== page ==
Now when it comes to guitar scales for playing guitar solos, there are literally thousands to choose from.  I know, crazy huh?  But for our purposes today just getting started we only need to know one.  The most common and that is the minor pentatonic scale.

The minor pentatonic scale

The most common scale that is used by all the great rock guitar players is the minor pentatonic scale.  The reason for this is because the notes fit together in such a way that they work over any chord progression that makes up the rhythm of all rock and blues songs.

Once you get this scale (fretboard pattern) down and be able to visualize it on the fretboard, it will come very clear to you how they use it to create those jaw-dropping solos. And when this happens a light bulb will go on above your head and you’ll see how you can use it too.

Minor pentatonic scale in the first position.

Minor Pentatonic Scale

This means that it is being played at the first fret.  Now what we want to do is get real familiar with this scale or box pattern as it is sometimes called.  In fact, I’d recommend you think patterns as it will make the guitar easier to learn and understand.  Study this diagram.  Know it, see it on your fretboard and get to where you can execute it on any fret.  The 8th fret, the 12th fret, the 5th fret, etc.

Here is another way of looking at it in tablature format:

minor pentatonic scale in A

Here we have the same scale pattern presented at the fifth fret in A.  We call it A because the note on the sixth string at the fifth fret (the note we start the scale with) is an A note.

What is great about this pattern is that it stays the same no matter where you play it.  The notes change, but the scale stays the same.  This is a great place to start for creating guitar solos.  So run through it from time to time as you’re learning your rhythm techniques.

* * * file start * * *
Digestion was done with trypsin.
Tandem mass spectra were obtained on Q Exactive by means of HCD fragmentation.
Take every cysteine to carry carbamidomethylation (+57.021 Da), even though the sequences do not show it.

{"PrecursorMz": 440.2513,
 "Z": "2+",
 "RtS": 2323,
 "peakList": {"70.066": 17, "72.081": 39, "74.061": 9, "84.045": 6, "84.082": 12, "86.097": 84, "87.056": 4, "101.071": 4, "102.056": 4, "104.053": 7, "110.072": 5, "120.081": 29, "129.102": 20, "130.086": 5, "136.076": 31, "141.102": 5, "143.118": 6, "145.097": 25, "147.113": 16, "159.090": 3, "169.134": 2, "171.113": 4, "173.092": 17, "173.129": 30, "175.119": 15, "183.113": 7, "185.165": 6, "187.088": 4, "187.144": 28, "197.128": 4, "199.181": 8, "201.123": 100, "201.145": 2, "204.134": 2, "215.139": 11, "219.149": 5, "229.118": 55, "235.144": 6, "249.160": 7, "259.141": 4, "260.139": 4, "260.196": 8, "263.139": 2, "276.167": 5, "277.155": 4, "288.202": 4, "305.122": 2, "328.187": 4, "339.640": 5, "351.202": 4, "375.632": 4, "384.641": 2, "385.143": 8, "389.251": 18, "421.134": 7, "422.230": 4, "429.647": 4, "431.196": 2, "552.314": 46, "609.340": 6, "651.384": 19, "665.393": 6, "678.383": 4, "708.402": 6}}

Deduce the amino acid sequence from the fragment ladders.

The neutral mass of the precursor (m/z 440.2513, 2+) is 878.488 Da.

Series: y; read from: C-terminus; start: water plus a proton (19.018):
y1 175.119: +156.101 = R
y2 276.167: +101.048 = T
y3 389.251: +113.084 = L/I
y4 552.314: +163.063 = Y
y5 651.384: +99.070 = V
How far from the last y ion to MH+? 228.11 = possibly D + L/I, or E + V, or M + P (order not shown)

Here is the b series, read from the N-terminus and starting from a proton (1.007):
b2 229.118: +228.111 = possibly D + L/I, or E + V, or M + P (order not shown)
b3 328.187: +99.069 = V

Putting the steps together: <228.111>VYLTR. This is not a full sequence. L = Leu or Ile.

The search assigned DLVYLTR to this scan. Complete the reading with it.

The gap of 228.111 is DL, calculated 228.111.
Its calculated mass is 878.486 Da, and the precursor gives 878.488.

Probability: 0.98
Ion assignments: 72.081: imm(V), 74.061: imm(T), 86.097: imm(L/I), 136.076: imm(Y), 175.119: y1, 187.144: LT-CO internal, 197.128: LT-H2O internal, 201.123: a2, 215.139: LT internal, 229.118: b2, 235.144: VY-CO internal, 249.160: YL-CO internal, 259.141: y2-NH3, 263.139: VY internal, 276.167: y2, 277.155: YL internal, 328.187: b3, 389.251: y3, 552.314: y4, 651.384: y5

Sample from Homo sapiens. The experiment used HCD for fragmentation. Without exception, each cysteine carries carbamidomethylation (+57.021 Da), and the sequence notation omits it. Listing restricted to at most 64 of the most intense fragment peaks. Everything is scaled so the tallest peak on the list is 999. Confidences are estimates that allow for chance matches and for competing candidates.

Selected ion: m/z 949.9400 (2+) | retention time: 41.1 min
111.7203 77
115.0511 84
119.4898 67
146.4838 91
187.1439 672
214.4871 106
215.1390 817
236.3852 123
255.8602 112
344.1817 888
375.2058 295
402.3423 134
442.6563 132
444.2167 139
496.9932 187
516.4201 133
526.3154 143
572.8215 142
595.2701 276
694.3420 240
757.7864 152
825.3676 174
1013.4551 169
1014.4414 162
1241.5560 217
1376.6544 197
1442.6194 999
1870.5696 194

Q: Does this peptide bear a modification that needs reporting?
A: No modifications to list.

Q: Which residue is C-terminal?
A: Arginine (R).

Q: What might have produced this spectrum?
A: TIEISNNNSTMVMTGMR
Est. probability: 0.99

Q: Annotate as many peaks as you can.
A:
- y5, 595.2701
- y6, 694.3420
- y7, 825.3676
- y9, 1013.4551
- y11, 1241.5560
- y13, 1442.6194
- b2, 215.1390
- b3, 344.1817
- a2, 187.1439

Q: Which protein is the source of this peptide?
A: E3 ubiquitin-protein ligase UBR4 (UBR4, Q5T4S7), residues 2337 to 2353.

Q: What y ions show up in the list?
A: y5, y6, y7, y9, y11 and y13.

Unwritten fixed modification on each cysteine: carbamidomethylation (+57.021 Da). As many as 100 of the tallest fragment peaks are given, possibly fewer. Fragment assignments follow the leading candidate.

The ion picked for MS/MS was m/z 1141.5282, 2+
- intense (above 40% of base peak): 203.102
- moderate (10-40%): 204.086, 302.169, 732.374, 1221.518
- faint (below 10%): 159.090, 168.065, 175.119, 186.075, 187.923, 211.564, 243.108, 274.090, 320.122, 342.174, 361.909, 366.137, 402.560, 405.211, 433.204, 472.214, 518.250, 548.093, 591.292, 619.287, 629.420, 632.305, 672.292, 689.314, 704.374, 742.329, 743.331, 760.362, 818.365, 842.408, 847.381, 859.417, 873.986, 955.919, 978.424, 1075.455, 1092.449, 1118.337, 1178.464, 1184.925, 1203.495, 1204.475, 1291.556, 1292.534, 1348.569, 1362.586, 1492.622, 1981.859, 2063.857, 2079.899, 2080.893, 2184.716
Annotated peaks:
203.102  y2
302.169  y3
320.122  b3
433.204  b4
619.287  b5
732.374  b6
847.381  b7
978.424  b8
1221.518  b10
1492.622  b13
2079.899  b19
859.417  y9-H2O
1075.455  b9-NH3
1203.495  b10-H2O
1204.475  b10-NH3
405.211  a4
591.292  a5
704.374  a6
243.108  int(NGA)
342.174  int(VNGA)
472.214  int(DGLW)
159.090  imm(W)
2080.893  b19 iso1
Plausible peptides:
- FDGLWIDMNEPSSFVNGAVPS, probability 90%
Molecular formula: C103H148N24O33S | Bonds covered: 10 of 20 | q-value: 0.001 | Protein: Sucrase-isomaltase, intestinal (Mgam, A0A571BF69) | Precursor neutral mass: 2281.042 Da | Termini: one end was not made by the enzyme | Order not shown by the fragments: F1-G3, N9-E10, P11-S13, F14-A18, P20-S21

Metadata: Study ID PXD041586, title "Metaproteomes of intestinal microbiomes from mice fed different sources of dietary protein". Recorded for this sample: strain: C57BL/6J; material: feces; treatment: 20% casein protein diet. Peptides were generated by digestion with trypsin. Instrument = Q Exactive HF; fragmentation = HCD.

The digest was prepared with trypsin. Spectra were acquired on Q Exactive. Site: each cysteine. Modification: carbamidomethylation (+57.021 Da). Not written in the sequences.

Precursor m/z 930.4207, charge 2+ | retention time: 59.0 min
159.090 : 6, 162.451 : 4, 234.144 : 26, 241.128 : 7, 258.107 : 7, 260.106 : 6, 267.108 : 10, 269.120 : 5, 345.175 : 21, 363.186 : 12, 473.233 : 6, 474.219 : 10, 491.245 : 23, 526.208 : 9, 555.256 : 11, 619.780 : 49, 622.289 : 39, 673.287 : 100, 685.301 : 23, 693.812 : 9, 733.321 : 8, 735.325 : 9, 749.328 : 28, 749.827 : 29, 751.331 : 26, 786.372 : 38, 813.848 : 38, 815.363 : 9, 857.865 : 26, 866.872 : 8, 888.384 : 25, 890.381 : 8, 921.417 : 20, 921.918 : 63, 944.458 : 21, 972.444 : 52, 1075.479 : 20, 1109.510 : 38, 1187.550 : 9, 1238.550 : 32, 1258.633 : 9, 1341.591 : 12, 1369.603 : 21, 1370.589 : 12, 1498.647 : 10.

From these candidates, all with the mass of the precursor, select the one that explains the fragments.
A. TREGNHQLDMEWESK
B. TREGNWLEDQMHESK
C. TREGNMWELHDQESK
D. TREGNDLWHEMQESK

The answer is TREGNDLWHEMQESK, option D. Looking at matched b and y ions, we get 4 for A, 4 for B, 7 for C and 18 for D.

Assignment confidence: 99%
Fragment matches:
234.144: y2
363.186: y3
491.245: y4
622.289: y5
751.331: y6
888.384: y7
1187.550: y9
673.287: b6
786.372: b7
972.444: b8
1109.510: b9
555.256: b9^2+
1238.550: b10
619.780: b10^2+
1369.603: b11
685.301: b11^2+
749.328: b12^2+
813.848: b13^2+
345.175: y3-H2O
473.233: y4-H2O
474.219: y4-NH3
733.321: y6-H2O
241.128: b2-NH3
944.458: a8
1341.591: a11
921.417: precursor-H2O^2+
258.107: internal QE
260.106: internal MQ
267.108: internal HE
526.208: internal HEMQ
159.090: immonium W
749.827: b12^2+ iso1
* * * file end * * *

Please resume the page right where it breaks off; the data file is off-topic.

Once you can play this pattern up and down across the fretboard with ease, you will then want to learn your personality licks.  What are personality licks?  These are little guitar phrases that give the scale personality.  And this is when it really begins to get fun and interesting.

Add personality

When you play the scale by itself, it sounds good.  But when you add the personality licks such as hammer-ons, pull-offs, bends, slides, trills and so forth you get the scale to sound like music.  And that is what you are after.

In addition to learning this scale, you also want to develop your dexterity and motor skills through finger exercises.  These will help you to get your hands in shape for future studies on this subject.  Since this is a beginner book we will stop here as far as lead guitar goes.

Lead Guitar Wizardry